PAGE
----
Director Paul Verhoeven
Starring Carice van Houten, Sebastian Koch, Thom Hoffman, Halina Reijn
WHAT'S THE STORY?
Her hideout blasted, Jewish bombshell Rachel Steinn (Carice van Houten) takes up with the Dutch Resistance, who persuade her to infiltrate Nazi HQ by getting jiggy with local Gestapo commandant Ludwig Müntze (Sebastian Koch). But when the undercover chanteuse actually falls in love with him, her motives are called into question...
Calling Black Book Paul Verhoeven’s finest film in years is hardly a great stretch. After all, his last feature – 2000’s Hollow Man – was almost as empty as its protagonist. But now with Black Book, in which Verhoeven goes Dutch, directing in his native language for the first time since the days of Wham!, it’s clear that escaping Hollywood has revitalised the director. In the last six years, he’s rediscovered his knack for spinning a cracking, white-knuckle yarn.
It’s not his first foray into World War Two: that was 1977’s Soldier Of Orange, which put him on maps outside Holland. But whereas said film was laconic and brooding, Black Book is brisk, frisky and glossed with a fine Hollywood sheen, courtesy of Verhoeven’s years of churning out blockbusters like Basic Instinct and Total Recall. (Indeed, such unashamed populism will probably mean the Academy voters will bypass this work come ballot time next spring.)
The juggernaut pacing is occasionally a mixed blessing: Verhoeven doesn’t trust his audience to sit still for long, skimming through the intricate, double-crossing plot and wartime intrigues like he’s overseeing a World War Two Greatest Hits documentary. Even his beguiling star, van Houten (who’s otherwise a magnificent find), tends to rush through scenes like she’s got a hairdresser’s appointment to keep. And Verhoeven’s decision to bookend the movie with scenes in a kibbutz (which means you know Rachel doesn’t die...) leaches tension from some of the film’s more traumatic moments.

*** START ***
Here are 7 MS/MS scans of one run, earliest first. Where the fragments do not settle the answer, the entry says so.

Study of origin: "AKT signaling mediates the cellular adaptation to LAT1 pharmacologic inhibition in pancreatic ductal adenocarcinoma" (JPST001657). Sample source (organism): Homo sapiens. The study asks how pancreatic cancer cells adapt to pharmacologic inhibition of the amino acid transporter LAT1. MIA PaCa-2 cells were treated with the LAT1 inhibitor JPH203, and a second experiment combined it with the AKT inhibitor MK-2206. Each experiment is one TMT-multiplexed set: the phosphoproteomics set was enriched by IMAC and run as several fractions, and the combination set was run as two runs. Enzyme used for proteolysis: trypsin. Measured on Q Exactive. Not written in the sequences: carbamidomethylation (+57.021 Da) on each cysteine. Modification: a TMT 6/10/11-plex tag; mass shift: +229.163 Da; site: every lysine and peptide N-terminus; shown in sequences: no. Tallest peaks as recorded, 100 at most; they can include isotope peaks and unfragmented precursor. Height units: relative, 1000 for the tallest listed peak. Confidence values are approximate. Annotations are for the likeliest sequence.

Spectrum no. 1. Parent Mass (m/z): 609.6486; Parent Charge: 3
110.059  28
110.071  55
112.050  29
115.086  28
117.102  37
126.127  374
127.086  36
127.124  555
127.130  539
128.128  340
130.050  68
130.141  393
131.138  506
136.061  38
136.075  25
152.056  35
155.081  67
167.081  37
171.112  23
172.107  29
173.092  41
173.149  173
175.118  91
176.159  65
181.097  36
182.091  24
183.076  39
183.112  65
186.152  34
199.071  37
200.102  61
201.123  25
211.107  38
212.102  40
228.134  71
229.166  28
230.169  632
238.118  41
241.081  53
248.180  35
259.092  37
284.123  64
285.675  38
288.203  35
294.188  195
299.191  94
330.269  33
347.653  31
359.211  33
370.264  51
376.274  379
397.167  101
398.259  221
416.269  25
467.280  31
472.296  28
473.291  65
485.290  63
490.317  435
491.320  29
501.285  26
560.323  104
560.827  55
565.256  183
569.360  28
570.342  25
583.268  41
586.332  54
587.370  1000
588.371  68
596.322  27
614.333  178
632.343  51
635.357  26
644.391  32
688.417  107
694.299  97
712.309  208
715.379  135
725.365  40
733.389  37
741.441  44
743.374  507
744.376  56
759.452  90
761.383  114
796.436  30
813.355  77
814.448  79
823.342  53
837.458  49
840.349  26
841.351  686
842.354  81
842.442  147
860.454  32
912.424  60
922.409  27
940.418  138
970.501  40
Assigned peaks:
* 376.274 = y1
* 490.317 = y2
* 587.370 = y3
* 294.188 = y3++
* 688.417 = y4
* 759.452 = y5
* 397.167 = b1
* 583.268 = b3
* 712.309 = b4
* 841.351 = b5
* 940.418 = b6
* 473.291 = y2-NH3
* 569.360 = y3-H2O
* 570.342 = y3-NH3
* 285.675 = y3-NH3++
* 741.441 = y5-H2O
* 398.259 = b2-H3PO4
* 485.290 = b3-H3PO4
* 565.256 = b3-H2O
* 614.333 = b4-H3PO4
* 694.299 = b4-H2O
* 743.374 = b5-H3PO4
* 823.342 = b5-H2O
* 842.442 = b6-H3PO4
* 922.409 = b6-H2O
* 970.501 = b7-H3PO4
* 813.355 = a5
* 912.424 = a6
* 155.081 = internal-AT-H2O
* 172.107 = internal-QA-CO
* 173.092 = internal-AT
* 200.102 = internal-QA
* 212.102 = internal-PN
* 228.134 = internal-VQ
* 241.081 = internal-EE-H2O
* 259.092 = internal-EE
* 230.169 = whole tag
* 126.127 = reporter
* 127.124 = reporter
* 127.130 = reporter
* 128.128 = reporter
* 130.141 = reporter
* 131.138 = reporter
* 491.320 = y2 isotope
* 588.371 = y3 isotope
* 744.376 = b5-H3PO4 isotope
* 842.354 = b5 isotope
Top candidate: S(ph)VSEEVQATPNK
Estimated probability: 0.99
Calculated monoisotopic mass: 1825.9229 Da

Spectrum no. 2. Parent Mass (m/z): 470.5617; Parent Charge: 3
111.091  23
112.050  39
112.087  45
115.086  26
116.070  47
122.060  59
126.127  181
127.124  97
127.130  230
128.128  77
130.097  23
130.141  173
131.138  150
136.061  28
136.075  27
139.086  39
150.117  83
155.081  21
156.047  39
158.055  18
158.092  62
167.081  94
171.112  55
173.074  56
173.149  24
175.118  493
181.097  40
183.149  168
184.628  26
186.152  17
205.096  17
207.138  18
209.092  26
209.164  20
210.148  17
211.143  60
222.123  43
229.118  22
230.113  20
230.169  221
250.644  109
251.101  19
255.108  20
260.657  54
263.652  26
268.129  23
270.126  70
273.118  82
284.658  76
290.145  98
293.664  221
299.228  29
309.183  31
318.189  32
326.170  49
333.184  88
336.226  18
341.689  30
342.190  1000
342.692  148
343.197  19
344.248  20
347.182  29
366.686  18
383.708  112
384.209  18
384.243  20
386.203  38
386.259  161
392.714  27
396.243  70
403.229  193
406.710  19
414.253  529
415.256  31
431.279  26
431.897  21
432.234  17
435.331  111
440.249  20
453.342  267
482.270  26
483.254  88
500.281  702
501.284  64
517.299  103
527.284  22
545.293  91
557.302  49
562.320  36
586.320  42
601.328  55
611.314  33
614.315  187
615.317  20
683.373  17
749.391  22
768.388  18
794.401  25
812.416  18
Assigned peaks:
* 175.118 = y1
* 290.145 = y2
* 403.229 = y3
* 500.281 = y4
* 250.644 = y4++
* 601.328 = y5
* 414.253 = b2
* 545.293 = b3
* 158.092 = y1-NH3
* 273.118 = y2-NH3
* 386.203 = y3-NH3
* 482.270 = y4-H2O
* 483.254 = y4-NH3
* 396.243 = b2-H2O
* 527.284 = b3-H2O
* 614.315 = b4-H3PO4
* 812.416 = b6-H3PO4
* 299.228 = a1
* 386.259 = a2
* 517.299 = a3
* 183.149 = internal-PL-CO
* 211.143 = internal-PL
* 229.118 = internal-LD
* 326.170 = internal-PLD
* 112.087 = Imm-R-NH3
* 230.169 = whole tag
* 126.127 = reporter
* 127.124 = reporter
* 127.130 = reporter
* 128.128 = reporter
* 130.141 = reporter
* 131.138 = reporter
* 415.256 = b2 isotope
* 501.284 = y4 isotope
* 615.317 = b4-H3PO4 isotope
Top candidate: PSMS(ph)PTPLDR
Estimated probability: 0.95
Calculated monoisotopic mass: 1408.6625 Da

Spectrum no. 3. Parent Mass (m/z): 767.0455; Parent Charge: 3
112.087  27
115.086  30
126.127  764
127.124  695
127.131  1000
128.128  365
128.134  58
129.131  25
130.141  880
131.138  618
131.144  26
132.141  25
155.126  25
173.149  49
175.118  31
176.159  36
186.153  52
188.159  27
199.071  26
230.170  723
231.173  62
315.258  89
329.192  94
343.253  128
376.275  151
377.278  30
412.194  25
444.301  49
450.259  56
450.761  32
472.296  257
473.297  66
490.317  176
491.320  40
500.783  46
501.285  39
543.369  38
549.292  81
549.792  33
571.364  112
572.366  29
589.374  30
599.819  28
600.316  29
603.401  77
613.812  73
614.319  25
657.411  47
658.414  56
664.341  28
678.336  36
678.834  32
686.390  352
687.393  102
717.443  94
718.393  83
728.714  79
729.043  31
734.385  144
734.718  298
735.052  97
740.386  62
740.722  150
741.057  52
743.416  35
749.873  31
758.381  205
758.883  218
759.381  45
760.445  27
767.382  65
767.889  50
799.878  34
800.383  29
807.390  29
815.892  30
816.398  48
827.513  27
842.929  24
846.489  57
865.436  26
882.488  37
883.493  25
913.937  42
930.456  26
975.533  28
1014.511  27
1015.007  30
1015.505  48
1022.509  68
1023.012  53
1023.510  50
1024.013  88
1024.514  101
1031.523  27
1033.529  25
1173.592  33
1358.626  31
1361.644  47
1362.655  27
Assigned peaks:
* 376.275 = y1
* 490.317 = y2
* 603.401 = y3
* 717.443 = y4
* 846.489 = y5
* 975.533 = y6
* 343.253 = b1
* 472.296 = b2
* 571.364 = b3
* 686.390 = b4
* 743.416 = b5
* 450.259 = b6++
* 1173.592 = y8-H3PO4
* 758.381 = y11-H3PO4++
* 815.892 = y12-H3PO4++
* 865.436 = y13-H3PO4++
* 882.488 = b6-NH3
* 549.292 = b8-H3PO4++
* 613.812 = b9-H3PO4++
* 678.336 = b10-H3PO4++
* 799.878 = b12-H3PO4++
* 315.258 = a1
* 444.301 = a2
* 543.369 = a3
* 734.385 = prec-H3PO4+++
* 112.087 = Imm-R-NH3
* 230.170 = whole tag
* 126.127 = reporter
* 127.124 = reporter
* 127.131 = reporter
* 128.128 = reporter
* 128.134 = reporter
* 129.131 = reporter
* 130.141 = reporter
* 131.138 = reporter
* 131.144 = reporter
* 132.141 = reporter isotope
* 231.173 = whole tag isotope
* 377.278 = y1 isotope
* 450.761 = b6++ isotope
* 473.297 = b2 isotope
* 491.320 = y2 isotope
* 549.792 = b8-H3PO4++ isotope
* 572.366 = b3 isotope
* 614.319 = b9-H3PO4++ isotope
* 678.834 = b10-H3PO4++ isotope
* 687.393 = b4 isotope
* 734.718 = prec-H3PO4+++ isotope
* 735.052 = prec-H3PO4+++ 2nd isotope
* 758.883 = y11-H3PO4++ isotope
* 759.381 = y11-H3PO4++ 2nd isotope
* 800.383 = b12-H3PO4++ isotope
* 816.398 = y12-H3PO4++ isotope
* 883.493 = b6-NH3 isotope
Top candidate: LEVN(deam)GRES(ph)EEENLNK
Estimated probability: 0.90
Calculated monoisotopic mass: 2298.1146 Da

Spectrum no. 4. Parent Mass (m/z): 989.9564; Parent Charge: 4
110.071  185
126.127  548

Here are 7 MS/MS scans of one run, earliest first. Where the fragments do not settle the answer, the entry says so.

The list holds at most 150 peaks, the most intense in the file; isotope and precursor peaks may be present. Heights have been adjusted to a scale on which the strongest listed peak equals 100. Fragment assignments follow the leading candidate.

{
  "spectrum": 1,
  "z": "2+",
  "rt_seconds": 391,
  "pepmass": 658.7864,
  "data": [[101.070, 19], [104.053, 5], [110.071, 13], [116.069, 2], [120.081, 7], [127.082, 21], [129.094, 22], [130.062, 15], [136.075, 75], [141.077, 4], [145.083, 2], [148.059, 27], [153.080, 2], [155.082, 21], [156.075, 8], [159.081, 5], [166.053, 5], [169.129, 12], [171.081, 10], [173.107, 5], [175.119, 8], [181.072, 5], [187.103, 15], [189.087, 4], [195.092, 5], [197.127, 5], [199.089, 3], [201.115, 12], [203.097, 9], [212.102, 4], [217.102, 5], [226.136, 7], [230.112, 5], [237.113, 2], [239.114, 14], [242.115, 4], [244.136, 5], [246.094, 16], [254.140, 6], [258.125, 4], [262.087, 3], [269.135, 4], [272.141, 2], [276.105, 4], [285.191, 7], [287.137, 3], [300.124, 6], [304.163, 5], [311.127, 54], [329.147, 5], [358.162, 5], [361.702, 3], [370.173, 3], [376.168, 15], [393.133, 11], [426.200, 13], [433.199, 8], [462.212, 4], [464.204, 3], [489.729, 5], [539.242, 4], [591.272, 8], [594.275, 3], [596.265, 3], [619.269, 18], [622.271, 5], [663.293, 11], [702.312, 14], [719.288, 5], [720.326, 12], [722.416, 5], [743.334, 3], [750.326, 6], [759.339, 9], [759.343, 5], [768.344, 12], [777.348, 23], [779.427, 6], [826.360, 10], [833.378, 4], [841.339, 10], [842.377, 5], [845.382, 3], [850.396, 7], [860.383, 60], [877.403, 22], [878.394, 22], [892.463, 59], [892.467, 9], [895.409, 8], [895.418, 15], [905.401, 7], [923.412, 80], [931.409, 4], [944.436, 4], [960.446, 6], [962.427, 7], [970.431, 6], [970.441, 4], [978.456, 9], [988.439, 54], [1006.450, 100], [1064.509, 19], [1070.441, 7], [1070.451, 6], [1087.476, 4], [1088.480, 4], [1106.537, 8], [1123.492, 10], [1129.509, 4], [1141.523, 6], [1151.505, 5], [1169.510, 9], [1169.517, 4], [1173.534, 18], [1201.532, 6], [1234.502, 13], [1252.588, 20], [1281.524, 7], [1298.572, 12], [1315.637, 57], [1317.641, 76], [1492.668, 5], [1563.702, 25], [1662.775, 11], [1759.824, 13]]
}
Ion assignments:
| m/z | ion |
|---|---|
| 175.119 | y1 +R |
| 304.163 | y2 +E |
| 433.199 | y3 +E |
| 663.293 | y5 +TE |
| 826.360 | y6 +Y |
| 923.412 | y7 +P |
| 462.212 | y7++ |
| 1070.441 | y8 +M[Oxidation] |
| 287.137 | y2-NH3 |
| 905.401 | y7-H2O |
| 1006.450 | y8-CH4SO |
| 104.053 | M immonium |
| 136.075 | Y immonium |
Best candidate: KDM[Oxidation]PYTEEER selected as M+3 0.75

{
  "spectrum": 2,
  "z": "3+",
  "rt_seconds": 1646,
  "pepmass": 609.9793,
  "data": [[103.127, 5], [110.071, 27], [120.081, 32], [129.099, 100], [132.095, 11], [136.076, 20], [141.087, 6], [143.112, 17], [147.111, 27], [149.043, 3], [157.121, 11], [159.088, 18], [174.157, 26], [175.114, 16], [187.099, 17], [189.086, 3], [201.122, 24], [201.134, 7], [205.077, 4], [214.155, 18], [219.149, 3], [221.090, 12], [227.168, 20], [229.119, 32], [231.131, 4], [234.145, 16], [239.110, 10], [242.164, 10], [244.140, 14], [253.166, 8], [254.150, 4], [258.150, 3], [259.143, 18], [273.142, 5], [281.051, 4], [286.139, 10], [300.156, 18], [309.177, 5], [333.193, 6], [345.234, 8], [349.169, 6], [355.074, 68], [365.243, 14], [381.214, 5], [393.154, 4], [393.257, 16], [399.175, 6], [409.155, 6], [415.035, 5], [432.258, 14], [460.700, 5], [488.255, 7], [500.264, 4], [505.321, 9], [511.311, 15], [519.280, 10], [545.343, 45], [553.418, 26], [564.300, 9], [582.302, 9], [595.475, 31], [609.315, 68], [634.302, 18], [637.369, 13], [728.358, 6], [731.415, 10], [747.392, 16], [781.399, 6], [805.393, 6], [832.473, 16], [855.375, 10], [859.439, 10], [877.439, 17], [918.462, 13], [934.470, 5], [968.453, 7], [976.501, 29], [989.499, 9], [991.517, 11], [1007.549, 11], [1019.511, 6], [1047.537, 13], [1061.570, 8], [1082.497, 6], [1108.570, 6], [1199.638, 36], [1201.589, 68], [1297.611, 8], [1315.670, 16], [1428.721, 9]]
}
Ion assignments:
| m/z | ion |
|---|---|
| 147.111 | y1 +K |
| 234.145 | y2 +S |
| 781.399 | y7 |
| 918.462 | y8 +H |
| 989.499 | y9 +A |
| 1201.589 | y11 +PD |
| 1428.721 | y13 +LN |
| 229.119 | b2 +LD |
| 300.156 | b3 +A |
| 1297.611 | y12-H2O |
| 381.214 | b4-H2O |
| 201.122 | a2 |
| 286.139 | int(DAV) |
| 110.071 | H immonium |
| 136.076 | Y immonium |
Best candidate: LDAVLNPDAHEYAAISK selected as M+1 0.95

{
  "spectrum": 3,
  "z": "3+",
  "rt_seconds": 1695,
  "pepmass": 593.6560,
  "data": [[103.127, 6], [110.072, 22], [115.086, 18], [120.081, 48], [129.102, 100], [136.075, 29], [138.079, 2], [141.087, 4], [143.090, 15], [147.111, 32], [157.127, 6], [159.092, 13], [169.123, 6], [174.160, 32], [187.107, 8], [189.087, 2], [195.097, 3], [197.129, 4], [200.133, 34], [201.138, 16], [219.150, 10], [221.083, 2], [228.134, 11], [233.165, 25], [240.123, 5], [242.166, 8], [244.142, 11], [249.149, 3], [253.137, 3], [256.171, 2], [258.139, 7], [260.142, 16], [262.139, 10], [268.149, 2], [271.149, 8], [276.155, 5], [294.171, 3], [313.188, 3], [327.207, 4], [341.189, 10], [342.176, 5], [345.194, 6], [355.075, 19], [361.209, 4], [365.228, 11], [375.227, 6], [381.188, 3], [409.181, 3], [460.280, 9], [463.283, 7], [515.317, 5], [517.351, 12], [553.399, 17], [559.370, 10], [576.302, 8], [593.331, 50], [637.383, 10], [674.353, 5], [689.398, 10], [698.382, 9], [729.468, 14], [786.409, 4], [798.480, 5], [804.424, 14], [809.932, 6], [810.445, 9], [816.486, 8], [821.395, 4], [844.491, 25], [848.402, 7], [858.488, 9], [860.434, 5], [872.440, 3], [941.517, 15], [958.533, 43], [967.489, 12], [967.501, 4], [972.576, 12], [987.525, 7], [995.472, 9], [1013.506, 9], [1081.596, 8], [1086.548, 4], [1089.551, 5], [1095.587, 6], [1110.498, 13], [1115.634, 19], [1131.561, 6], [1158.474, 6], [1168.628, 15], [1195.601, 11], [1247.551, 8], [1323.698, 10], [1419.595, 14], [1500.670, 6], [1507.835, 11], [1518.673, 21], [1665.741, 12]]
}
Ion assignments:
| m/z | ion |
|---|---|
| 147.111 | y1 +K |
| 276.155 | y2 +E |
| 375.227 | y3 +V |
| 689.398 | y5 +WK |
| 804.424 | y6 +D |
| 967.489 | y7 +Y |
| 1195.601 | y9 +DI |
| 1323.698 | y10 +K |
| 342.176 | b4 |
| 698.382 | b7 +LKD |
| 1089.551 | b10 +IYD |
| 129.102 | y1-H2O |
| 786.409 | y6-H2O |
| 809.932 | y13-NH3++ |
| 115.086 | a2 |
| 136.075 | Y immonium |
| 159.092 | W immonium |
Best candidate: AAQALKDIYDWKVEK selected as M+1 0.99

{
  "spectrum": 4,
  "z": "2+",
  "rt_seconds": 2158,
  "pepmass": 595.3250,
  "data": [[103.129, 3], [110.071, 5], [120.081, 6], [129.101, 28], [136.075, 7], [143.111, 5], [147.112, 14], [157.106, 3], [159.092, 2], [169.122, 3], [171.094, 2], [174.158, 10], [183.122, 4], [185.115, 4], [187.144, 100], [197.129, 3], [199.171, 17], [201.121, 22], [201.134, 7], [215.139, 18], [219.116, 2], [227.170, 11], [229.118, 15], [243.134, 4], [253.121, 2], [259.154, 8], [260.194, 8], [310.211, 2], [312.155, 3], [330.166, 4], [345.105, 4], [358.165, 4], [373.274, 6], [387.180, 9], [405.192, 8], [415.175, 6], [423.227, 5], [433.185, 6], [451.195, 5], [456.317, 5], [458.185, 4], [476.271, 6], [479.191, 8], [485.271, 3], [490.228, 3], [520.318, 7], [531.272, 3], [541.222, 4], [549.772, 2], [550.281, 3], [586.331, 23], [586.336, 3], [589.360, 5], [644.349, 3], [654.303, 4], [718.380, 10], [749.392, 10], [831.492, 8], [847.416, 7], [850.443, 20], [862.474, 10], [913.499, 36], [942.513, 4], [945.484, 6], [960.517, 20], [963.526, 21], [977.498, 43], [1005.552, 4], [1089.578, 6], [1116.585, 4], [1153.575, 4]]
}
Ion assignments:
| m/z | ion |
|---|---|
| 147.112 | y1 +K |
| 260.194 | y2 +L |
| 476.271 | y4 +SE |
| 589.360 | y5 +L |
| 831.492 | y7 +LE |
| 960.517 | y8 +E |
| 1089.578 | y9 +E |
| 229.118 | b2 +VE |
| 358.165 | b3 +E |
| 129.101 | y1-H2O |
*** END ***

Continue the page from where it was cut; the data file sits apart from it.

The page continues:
But the twists, turns and “who’s-the-traitor?” mystery will keep you hooked, while Verhoeven casts no judgment on a Jewish woman deploying sexual charms to bag an SS Sturmführer, adding a layer of complexity to an otherwise straight-up thriller. His sly humour and sex-and-nudity fixations are also in full flow, including a sure-to-become-notorious scene where Rachel dyes her pubic hair blonde. Tame stuff when you recall Showgirls, but it’s safe to say the agent provocateur of Dutch cinema has got his mojo back. And that’s good news in our Book.
Stacked with espionage, romance and tragedy, this sees Verhoeven back on his game, while van Houten gives a bold breakout performance.